IRS Gives Tax Relief to Victims of Hurricane Harvey; Parts of Texas Now Eligible; Extension Filers Have Until Jan. 31 to File

Hurricane Harvey victims in parts of Texas have until Jan. 31, 2018, to file certain individual and business tax returns and make certain tax payments.

 Beware of Fake Charity Scams Relating to Hurricane Harvey

Fake charity scams proliferate after disasters. Donees are encouraged to seek out recognized charitable groups when making donations.

 Retirement Plans Can Make Loans, Hardship Distributions to Victims of Hurricane Harvey

401(k)s and similar employer-sponsored retirement plans can make loans and hardship distributions to victims of Hurricane Harvey and members of their families.

 IRS Waives Diesel Fuel Penalty Due to Hurricane Harvey

In response to shortages of undyed diesel fuel caused by Hurricane Harvey, IRS will not impose a penalty when dyed diesel fuel is sold for use or used on the highway.

By C Fitts Tax Solutions, LLC Posted in Tax Talk

Important Social Security Information for People Affected by Hurricane Harvey

Many Social Security and Supplemental Security Income (SSI) benefit payments are scheduled for Friday, September 1.

Payments by Paper Check Delivered by the US Postal Service

Hurricane Harvey’s impact on the Gulf Coast resulted in the temporary suspension of mail delivery service, as well as the closure of some postal facilities in the Houston area. The U.S. Postal Service is providing additional information on how customers displaced by Hurricane Harvey can retrieve checks they receive via the mail.

Provided here is a list of Post Office locations, by ZIP Code, where checks will be made available for pick-up beginning Friday, September 1. People must have proper identification to receive their check.

Payments by Direct Deposit

Nearly all payments issued by direct deposit will arrive as scheduled. If a person’s payment is delayed, they should contact their financial institution. If the financial institution is not operating, please see the “emergency payment” information below.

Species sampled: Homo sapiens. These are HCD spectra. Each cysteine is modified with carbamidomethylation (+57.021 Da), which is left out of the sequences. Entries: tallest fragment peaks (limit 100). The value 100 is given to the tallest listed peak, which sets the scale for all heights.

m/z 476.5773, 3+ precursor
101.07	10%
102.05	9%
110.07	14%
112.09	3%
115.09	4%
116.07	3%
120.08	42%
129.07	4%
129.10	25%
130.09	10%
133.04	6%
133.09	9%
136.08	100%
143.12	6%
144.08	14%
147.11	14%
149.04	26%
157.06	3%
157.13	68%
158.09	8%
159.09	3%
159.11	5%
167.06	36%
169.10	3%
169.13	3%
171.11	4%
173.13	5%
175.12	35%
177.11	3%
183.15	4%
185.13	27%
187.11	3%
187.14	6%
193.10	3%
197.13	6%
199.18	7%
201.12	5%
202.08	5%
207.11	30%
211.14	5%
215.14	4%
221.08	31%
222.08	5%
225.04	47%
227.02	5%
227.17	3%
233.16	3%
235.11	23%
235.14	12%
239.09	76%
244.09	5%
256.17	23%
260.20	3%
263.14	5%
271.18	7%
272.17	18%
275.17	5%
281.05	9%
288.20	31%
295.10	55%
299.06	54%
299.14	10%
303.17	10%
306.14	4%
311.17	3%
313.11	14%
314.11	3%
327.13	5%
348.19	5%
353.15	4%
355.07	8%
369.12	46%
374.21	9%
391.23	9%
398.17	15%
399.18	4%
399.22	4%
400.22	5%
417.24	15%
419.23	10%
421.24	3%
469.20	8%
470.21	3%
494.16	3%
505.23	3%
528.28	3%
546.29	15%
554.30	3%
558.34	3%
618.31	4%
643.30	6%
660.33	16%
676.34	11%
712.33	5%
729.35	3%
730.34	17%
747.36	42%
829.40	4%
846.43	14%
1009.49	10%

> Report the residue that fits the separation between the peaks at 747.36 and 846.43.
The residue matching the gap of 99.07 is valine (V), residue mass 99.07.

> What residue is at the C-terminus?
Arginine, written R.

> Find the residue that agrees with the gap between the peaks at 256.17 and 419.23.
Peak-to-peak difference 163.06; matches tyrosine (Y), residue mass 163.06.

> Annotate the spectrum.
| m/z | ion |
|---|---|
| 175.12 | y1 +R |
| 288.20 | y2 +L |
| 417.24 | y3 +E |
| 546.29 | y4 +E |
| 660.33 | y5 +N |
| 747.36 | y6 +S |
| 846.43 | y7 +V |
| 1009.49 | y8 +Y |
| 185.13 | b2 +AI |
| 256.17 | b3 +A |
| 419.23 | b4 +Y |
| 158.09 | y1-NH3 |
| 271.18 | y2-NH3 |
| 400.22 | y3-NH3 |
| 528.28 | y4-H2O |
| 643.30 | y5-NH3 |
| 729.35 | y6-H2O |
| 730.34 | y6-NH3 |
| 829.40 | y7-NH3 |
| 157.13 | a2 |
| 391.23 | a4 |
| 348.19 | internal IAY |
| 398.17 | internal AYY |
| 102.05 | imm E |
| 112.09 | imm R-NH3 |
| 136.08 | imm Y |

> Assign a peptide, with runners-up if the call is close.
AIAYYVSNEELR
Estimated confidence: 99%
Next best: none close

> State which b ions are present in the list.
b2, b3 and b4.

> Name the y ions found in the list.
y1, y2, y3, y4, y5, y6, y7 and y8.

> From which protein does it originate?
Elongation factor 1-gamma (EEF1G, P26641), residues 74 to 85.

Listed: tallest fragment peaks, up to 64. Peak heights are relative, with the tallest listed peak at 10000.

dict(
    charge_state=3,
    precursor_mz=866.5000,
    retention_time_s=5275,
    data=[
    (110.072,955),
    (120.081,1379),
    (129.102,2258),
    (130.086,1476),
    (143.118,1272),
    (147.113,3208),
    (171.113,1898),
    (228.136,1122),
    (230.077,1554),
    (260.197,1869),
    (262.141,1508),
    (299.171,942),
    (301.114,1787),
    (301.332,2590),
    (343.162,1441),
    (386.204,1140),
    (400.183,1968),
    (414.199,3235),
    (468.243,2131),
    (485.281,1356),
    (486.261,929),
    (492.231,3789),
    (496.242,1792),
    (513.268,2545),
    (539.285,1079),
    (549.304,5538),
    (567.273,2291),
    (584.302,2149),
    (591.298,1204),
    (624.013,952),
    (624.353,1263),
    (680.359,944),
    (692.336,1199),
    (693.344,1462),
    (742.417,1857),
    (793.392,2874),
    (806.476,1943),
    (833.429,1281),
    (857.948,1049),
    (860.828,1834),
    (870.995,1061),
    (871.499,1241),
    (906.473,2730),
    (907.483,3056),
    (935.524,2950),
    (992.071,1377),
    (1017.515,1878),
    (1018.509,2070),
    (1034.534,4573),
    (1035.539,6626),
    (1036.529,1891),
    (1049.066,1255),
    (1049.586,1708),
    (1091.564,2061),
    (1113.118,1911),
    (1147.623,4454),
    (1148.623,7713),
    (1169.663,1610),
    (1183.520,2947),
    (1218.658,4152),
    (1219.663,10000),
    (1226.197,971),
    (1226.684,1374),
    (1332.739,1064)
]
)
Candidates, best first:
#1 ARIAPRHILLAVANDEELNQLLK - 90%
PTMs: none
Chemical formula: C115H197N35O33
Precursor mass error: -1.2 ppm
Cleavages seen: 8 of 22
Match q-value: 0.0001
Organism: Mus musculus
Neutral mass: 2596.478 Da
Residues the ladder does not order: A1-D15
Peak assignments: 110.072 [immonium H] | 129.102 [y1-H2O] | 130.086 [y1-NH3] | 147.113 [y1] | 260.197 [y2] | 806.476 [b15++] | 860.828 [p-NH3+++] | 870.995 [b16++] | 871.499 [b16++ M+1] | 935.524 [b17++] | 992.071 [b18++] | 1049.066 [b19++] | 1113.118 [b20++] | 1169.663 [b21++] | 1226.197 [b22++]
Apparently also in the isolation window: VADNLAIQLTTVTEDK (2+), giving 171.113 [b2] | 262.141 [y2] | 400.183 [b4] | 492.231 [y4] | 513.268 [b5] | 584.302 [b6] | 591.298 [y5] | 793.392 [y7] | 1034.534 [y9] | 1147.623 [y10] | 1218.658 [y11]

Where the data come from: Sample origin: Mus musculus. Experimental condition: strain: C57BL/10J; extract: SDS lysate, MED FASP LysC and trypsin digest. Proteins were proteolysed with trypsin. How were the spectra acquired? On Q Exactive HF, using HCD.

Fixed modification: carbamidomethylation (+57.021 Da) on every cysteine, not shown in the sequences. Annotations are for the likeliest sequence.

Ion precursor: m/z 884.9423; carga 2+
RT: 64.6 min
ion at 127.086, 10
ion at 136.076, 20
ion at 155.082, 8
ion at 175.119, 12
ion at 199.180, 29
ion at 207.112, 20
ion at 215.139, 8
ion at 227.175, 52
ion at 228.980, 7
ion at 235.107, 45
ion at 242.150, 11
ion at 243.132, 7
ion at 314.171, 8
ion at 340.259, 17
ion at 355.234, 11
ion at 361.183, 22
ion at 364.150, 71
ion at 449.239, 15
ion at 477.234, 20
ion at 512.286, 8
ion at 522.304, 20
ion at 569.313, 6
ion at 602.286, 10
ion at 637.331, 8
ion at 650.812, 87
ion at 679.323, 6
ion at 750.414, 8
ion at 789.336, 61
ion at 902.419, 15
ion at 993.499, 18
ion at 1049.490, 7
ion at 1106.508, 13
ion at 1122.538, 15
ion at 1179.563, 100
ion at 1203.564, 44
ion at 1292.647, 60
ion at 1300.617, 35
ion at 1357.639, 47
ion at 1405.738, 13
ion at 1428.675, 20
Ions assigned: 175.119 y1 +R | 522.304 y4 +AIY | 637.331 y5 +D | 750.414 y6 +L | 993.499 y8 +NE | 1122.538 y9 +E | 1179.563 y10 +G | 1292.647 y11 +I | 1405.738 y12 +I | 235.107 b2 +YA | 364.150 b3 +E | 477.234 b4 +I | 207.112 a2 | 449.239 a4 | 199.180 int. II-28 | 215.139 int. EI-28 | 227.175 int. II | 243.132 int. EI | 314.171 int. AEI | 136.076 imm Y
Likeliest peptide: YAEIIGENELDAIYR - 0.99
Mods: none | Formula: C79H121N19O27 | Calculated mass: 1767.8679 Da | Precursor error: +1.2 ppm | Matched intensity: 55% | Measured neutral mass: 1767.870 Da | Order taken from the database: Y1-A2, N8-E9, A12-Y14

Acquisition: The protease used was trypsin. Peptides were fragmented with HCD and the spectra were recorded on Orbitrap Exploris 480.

Payments by Direct Express Debit Card (a Treasury Department program)

For recipients in the affected areas who receive their payment through a Direct Express card, fees will be waived, even if they have evacuated out of the area. Payments will be posted to Direct Express cards on September 1.

People may contact Direct Express at 1-888-741-1115 .

Emergency Payment Locations

Social Security has established three emergency payment locations in Texas where Social Security and SSI beneficiaries may request an immediate payment in person if they cannot receive their regular payment. The locations and hours are:

Friday, September 1, and Saturday, September 2:

    • Houston: NRG Center
      2 NRG Park, Houston, TX 77054
      From 9:00 AM – 4:00 PM
    • Dallas: Kay Bailey Hutchison Dallas Convention Center
      650 S. Griffin Street, Dallas, TX 75202
      From 9:00 AM – 4:30 PM
    • Austin: Tony Burger Center
      3200 Jones Rd Austin, TX 78745
      From 9:30 AM – 3:00 PM

For people who cannot receive their regularly scheduled Social Security payment as a result of Hurricane Harvey, in most cases they can go to any open Social Security office and request an immediate payment. A list of offices that are currently closed, as well as additional information for the public, is available at

To find the nearest open Social Security office outside of the affected areas, call 1-800-772-1213 (TTY 1-800-325-0778 ) or go to

To get more Social Security news, follow the Press Office on Twitter @SSAPress.

By C Fitts Tax Solutions, LLC Posted in Tax Talk

Your Tax Responsibility in the Sharing “Cloud Based” Economy

Tablet Computer With Mobile Phones Stock Photo

Do you make extra money through the use of social media? or your car to pick up passengers? Even rent-out a spare bedroom to make extra money? If so, you’re participating in the Sharing Economy (aka, the gig, on-demand or access economy). Income from these emerging areas is generally taxable, and related expenses may be deductible. Use this link for basic tax tips to keep in mind.